On average, fans predicted their favourite team would win 10% more often than any other team—even late in the season, when their club was playing like crap. Their mistakes were costing them money, but they couldn’t help but believe their 2-10 football team was due.
Their enthusiasm tempered only by the fact that the Bengals were mathematically eliminated from playoff contention during the preseason.
See, if you really, really want something to happen, you’re more likely to believe it will happen, regardless of what the odds are. (It’s the same reason people buy lottery tickets.) This mental inability to accept that your team sucks is also why hardcore fans tend to blame losses on bad luck or biased refs instead of colossal ineptitude. There’s a block in your brain that prevents you from thinking logically about your own team, costing you money both when you bet and when you shell out for front row tickets to watch your beloved Kansas City Chiefs get stomped 40-3.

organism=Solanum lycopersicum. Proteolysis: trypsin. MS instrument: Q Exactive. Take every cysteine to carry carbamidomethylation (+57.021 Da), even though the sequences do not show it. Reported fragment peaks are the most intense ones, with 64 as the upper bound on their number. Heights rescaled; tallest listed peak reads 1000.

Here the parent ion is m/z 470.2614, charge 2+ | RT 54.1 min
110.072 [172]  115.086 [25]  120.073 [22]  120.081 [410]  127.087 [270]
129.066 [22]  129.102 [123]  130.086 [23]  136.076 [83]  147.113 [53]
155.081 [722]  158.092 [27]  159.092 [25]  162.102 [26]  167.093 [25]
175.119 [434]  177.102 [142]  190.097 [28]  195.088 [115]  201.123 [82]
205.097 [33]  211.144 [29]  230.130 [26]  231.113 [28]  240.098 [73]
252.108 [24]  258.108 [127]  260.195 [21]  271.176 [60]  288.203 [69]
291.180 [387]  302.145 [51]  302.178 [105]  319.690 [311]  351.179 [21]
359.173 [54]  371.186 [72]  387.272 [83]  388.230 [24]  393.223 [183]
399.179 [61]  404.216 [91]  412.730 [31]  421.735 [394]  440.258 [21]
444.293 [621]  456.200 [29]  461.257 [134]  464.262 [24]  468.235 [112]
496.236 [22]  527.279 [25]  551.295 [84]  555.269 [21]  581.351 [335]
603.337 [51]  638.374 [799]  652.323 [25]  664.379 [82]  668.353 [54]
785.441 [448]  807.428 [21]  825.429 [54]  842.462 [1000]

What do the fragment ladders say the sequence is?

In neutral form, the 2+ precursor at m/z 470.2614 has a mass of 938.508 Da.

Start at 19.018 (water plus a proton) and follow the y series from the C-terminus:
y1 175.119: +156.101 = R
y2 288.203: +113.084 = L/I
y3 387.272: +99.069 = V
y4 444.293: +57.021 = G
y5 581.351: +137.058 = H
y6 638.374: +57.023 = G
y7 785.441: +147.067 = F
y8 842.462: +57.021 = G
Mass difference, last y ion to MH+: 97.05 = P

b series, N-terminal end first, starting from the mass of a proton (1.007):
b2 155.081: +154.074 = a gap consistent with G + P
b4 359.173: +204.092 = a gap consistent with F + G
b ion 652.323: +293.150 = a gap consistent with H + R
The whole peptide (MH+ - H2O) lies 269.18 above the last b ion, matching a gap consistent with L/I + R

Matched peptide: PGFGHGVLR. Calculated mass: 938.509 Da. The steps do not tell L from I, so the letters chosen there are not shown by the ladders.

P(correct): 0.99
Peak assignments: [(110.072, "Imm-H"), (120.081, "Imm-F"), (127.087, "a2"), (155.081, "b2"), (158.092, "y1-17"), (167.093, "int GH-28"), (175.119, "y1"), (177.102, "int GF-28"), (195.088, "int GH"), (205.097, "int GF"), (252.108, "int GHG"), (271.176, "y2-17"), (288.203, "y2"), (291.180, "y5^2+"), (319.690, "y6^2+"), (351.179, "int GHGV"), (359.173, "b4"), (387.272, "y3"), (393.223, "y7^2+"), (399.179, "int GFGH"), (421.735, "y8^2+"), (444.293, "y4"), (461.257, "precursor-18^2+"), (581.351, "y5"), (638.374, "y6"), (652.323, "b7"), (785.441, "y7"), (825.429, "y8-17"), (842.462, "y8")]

And God help you if statistics become involved. Sports fans are terrible at understanding statistics, especially if they’re about a player on their team. Fans either misinterpret or ignore any stats that don’t fit with the image of a player they have in their head, which is why “Who’s the greatest player in the history of X?” debates will take longer to solve than the Israel-Palestine conflict.
It’s Making You Moody